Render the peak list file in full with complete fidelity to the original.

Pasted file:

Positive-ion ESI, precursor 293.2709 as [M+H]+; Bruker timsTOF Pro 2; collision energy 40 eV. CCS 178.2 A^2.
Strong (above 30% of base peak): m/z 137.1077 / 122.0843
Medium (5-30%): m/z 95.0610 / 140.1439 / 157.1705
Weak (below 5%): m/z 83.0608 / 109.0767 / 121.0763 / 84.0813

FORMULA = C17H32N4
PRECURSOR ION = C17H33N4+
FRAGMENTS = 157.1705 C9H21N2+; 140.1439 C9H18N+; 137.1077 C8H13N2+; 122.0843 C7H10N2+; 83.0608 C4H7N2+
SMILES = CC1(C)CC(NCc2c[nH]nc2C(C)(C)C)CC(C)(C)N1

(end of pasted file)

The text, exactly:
Positive-ion ESI, precursor 293.2709 as [M+H]+; Bruker timsTOF Pro 2; collision energy 40 eV. CCS 178.2 A^2.
Strong (above 30% of base peak): m/z 137.1077 / 122.0843
Medium (5-30%): m/z 95.0610 / 140.1439 / 157.1705
Weak (below 5%): m/z 83.0608 / 109.0767 / 121.0763 / 84.0813

FORMULA = C17H32N4
PRECURSOR ION = C17H33N4+
FRAGMENTS = 157.1705 C9H21N2+; 140.1439 C9H18N+; 137.1077 C8H13N2+; 122.0843 C7H10N2+; 83.0608 C4H7N2+
SMILES = CC1(C)CC(NCc2c[nH]nc2C(C)(C)C)CC(C)(C)N1